There must be integration between the internal and the external. Many Taiji practitioners today do not follow this principle. They do not, for example, generate internal force. In other words, what they do externally do not help them to develop internal force.

Taijiquan is sometimes described as once a practitioner has started his Taijiquan, there is no ending until he completes his Taijiquan set or sequence. The continuous flow is not only between patterns but also within a pattern.

"Movement in stillness, stillness in movement" refers to the mind being very calm but the actions can be vigorous. It may also refer to the mind or to actions only. The mind can be still, but when it is used it can be very fast. Actions can be still, but when they are used they can be very fast. Alternatively, the mind or actions can be very fast, but the mind or actions are calm and relaxed.

Taijiquan Combat

Zhang San Feng is honoured as the First Patriarch of Taijiquan

Question 7

I learn Taijiquan from another school. Would practicing Taijiquan overcome my knee problem?

— David, USA


If the Taijiquan is genuine, it will overcome your knee problem. If it is just a physical exercise, it will not overcome your knee problem no matter how long you will practice. If the Taijiquan is performed wrongly, it will aggravate your knee problem.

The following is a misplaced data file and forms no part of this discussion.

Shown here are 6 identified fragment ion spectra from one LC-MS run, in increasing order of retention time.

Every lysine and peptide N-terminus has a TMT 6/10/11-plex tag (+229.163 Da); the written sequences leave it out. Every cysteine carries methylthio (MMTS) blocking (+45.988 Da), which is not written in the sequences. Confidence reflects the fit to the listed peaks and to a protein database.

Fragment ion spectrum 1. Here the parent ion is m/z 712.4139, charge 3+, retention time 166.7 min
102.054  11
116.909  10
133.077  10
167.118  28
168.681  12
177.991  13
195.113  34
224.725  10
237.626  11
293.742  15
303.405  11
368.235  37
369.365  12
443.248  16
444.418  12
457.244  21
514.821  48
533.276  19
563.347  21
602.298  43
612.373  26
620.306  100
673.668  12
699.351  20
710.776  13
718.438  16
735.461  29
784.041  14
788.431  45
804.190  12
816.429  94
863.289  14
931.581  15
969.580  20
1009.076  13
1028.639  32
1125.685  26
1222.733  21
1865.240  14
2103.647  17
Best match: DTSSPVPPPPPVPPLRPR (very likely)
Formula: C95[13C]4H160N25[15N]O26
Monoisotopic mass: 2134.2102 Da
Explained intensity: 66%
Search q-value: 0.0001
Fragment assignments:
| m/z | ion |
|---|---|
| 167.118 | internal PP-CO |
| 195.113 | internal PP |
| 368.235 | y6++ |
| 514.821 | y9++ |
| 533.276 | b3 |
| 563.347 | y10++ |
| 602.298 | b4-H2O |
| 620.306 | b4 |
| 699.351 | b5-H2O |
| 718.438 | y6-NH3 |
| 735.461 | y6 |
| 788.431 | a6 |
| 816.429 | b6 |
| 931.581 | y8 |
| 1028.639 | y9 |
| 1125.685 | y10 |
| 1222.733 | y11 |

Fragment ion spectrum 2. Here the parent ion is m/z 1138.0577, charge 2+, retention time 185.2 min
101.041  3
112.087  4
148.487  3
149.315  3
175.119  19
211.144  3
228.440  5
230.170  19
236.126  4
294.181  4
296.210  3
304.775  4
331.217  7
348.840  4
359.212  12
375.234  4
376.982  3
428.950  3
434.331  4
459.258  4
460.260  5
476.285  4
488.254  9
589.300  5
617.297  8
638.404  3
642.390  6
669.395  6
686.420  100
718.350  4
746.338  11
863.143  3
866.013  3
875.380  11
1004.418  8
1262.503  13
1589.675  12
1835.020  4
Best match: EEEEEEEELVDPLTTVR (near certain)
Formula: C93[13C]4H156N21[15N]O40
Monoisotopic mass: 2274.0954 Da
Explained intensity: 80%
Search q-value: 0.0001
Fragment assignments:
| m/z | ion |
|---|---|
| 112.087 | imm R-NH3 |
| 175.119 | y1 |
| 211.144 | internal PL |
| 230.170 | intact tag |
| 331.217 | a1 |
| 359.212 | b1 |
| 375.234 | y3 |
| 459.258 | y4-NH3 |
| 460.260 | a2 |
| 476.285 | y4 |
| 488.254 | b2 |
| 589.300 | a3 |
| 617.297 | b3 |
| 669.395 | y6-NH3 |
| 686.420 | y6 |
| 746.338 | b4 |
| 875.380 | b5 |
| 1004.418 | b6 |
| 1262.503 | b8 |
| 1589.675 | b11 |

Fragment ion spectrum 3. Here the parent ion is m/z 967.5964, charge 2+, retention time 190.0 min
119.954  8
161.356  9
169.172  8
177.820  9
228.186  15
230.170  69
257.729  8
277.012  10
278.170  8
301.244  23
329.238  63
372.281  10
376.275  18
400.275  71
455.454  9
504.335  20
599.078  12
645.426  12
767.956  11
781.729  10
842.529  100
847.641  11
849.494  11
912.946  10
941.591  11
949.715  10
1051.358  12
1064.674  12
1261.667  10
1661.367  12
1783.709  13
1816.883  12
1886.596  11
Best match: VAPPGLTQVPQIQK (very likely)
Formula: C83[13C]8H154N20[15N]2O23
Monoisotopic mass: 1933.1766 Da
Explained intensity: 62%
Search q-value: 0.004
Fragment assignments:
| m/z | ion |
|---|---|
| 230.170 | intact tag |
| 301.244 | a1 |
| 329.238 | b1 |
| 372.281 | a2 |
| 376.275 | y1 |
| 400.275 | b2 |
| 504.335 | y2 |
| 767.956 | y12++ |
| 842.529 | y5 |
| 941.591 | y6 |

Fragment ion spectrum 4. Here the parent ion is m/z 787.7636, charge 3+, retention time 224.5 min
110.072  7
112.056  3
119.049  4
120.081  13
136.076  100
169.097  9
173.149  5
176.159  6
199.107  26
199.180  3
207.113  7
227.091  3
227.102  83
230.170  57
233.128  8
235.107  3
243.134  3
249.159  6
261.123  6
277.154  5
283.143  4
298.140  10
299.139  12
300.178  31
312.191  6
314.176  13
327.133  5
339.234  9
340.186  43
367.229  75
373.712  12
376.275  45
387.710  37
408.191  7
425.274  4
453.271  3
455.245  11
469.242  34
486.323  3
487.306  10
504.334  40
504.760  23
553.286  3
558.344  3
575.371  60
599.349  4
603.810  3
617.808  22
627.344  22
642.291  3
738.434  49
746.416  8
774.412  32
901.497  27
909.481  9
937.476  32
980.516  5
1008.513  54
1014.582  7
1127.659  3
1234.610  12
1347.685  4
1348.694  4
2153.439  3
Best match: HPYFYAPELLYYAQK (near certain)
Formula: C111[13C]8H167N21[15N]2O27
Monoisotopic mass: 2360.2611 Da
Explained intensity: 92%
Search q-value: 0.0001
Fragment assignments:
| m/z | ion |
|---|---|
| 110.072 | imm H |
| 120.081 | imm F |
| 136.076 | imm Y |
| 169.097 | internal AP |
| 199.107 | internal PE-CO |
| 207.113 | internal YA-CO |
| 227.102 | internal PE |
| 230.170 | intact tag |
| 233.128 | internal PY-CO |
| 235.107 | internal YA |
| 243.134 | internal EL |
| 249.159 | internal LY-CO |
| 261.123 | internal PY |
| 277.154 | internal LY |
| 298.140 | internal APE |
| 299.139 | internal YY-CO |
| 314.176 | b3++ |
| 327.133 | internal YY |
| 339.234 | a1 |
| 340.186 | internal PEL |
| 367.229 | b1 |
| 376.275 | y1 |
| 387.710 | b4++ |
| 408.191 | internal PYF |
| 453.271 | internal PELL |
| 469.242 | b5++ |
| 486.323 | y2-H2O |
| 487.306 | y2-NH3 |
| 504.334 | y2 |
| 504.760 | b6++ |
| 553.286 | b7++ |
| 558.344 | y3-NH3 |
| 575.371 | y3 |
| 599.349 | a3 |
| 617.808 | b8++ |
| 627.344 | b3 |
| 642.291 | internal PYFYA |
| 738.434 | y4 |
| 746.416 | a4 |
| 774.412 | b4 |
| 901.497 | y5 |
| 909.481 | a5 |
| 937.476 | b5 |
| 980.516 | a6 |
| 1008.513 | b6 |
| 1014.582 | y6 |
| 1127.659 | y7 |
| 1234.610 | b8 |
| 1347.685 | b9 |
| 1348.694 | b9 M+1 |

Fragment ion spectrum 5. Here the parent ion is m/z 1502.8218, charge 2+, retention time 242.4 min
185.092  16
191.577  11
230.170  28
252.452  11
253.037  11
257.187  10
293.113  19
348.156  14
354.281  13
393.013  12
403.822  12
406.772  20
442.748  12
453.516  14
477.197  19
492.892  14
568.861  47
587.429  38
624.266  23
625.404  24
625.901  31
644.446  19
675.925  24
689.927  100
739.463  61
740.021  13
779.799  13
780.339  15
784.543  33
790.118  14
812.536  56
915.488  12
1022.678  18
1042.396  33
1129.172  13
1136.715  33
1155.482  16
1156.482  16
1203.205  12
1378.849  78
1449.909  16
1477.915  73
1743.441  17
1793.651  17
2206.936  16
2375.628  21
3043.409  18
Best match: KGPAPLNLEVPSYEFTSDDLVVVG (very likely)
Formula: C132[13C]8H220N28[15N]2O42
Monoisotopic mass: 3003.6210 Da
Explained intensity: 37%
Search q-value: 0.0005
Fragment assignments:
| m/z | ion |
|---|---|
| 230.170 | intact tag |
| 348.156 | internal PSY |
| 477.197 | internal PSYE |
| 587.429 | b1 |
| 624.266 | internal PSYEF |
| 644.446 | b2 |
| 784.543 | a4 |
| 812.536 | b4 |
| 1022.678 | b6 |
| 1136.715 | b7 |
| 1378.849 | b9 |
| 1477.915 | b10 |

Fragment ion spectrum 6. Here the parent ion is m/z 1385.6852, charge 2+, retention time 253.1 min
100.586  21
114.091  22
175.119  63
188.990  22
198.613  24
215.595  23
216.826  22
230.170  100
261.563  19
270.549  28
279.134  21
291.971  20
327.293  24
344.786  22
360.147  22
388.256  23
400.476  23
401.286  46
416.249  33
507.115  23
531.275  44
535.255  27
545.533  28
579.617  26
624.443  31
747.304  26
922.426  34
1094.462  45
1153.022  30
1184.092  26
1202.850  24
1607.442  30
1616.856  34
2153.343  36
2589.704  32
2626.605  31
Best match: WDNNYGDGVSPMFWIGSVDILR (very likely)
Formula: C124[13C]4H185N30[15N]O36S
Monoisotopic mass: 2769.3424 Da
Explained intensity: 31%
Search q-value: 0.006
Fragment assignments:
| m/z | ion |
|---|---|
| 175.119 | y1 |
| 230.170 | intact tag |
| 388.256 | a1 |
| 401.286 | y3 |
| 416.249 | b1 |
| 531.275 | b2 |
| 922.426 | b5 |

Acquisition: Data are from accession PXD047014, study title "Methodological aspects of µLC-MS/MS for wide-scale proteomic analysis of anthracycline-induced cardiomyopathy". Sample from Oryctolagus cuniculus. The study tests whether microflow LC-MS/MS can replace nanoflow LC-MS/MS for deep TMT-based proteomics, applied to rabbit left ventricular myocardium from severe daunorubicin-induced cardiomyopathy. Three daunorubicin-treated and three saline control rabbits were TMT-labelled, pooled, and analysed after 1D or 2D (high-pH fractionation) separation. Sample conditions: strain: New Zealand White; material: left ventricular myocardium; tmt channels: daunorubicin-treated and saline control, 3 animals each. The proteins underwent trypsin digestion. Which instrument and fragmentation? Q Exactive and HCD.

You just learned Self-Manifested Chi Movement in the Intensive Chi Kung Course (in December 2018). Self-Manifested Chi Movement is the platinum chi kung to overcome any health problem. You should practice Self-Manifested Chi Movement.

Self-Manifested Chi Movement is better than Taijiquan in overcoming health problems. Taijiquan is a martial art. One should be healthy first, before practicing any martial art. Even when your Taijiquan is genuine, it will take a much longer time.

Question 8

I have chest pain. It was there before I attended your Intensive Chi Kung Course. How do I overcome the chest pain?


Of course I do not refer to the school from which you practice your Taijiquan, but most schools teach Taijiquan, usually shortened to Taiji, as a gentle physical exercise. Worse, some schools practice Taiji wrongly, resulting in knee pain and chest pain.

You should practice Self-Manifested Chi Movement. If you practice daily, about 10 minutes a session once in the morning and once in the evening or at night, you should overcome your chest pain and knee pain in about 3 months.

You can use the three exercises we learned, i.e. Lifting the Sky, Pushing Mountain, and Carrying the Moon, in any order. Once a while you can practice any one of the three exercises as dynamic patterns.

(Editorial Note: David attended the Intensive Chi Kung Course in Penang from 10th to 12th December 2018. Because of a long waiting list, his questions are only released now.)

If you have any questions, please e-mail them to Grandmaster Wong via his Secretary at stating your name, country and e-mail address.